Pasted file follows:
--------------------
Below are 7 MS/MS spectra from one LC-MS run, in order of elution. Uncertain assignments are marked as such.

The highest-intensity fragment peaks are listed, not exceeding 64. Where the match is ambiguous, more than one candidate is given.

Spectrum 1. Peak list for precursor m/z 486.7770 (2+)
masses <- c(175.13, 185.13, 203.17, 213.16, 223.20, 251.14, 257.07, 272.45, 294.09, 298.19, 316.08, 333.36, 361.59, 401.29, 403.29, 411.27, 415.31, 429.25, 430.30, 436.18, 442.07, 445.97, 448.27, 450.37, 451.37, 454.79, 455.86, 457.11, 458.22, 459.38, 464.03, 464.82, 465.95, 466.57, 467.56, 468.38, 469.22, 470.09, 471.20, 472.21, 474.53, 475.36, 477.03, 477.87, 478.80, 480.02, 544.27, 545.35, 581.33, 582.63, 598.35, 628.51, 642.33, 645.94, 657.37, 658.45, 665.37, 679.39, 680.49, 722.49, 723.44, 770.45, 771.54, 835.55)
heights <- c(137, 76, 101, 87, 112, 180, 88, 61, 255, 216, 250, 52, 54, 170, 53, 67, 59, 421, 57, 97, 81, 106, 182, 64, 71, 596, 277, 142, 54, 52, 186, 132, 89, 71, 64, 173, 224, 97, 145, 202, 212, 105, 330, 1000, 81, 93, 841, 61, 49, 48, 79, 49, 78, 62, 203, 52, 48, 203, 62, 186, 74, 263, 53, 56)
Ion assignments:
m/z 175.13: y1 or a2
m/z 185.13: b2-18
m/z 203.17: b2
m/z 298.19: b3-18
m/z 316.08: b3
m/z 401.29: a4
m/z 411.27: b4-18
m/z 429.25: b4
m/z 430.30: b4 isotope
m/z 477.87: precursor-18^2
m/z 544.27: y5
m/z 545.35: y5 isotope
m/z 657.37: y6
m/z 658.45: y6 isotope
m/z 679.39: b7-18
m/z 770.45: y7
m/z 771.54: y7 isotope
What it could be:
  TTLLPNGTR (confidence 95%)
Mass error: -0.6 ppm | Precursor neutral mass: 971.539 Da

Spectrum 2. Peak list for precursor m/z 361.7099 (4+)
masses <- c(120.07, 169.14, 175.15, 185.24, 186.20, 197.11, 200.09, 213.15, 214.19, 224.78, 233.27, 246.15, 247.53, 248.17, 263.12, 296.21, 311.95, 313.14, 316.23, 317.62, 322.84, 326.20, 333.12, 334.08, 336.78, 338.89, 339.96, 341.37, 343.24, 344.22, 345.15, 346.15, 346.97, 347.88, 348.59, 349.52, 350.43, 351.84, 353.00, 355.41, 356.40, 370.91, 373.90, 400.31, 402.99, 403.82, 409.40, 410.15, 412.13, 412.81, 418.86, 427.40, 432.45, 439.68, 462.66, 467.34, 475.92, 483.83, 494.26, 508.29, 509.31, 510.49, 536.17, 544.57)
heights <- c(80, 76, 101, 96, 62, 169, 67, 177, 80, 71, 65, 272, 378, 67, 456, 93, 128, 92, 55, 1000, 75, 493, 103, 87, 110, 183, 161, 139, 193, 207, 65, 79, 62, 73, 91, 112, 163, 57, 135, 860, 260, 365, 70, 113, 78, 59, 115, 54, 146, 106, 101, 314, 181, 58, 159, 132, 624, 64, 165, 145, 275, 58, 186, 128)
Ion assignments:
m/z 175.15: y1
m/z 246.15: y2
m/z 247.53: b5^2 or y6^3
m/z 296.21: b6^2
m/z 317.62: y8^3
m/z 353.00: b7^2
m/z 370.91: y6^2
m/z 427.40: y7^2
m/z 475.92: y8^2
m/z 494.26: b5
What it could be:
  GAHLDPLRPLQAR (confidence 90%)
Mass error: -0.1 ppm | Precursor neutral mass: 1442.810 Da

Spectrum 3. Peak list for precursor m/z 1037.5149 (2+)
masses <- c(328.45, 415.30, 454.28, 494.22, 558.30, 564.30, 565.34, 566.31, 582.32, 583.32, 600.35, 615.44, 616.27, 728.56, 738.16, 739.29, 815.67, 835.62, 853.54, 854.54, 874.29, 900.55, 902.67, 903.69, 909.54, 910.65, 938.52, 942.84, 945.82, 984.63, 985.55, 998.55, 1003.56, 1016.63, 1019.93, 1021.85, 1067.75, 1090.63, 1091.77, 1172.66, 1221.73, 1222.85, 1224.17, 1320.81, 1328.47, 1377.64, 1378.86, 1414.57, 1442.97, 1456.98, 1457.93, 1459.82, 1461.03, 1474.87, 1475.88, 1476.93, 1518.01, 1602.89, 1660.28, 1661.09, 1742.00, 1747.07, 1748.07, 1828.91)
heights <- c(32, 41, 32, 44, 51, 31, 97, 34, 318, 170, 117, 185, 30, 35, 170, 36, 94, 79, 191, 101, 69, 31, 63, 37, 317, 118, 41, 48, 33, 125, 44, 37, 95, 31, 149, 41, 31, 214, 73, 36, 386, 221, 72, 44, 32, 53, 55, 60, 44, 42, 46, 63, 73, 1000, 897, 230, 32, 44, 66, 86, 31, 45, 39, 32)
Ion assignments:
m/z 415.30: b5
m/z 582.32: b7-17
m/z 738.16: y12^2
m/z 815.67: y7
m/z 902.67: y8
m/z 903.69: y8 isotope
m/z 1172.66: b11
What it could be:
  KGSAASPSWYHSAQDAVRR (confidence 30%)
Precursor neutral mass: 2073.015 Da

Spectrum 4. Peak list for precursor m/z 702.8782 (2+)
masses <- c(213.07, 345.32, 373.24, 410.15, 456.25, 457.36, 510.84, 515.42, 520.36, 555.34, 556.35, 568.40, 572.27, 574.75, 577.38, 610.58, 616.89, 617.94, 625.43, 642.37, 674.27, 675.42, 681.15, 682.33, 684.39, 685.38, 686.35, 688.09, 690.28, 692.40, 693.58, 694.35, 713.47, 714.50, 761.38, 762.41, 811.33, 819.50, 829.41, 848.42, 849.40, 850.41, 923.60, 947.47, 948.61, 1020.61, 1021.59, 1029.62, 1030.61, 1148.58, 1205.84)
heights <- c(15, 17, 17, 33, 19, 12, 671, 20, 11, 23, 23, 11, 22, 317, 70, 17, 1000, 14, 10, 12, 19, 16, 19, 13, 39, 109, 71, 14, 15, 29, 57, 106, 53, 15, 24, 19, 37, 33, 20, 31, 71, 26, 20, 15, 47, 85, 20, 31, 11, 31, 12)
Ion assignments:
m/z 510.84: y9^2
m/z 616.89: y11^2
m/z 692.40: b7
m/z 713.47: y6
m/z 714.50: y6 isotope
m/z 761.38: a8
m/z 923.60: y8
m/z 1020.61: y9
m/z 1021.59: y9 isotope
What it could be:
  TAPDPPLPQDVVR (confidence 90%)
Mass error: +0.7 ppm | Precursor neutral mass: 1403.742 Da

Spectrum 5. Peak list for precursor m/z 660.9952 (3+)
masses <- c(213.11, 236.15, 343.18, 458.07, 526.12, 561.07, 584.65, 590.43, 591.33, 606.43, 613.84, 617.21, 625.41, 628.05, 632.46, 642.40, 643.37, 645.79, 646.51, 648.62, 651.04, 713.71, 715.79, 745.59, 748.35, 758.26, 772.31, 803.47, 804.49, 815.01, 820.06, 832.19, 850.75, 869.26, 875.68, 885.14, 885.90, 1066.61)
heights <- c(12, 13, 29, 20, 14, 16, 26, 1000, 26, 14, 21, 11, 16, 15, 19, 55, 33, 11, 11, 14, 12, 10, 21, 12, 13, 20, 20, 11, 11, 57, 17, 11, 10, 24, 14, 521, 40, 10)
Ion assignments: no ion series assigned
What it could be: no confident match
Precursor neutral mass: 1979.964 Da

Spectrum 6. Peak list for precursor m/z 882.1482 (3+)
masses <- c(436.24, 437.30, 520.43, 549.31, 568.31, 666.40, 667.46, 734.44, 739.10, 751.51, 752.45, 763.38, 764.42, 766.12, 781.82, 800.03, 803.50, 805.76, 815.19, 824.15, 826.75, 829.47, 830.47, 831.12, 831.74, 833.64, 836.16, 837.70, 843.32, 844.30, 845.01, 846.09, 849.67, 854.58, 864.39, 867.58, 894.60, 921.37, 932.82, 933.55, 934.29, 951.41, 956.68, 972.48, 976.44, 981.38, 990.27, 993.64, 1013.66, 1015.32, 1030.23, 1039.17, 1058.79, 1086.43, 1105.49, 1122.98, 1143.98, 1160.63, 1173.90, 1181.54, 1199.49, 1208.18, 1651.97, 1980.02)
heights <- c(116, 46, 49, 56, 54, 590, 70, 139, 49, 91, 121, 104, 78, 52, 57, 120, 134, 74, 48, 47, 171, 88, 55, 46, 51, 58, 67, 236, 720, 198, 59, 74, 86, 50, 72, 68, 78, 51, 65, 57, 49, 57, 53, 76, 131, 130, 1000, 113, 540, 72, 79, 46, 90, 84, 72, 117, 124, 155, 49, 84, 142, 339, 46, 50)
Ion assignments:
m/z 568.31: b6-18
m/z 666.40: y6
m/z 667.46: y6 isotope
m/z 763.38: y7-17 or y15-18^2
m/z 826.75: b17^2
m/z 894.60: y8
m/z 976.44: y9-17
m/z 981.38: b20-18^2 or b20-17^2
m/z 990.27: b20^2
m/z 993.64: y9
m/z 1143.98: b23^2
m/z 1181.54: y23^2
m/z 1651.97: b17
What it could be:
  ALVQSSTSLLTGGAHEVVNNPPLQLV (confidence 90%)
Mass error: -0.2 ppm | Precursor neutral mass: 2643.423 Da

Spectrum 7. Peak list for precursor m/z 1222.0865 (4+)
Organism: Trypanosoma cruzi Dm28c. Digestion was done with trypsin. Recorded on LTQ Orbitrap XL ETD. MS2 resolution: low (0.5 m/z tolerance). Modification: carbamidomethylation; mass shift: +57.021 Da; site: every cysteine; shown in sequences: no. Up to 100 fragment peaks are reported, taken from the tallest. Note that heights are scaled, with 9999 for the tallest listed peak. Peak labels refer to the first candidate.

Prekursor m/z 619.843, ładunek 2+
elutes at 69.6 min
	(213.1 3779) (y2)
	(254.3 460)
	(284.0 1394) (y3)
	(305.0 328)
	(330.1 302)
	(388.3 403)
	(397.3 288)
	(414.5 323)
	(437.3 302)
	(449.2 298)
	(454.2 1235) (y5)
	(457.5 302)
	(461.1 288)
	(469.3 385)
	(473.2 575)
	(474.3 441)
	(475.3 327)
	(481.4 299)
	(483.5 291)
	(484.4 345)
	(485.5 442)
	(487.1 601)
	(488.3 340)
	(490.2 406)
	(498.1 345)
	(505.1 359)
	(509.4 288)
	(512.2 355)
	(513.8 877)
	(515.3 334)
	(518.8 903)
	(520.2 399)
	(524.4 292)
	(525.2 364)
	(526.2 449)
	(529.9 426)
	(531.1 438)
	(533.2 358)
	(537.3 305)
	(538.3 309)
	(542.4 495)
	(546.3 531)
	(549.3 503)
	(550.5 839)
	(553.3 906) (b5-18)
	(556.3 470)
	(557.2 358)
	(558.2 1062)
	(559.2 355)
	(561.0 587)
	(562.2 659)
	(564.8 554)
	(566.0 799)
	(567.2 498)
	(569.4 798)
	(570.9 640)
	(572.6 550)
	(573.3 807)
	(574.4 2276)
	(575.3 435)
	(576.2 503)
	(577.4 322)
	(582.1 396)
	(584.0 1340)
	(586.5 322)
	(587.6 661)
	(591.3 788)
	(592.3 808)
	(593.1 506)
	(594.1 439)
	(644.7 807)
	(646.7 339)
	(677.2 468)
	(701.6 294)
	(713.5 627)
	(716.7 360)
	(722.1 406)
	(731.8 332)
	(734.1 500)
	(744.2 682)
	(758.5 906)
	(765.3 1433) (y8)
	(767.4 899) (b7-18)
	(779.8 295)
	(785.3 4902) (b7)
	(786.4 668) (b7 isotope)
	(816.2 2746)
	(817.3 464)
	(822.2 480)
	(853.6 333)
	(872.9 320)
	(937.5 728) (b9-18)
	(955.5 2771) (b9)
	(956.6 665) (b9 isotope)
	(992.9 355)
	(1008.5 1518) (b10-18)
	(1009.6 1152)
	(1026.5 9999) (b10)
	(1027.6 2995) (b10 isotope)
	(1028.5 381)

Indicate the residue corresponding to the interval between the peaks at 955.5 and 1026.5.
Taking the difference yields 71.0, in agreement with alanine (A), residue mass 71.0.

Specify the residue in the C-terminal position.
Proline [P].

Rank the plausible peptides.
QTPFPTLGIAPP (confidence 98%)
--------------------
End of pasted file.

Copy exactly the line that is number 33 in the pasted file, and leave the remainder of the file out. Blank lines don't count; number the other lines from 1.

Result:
m/z 247.53: b5^2 or y6^3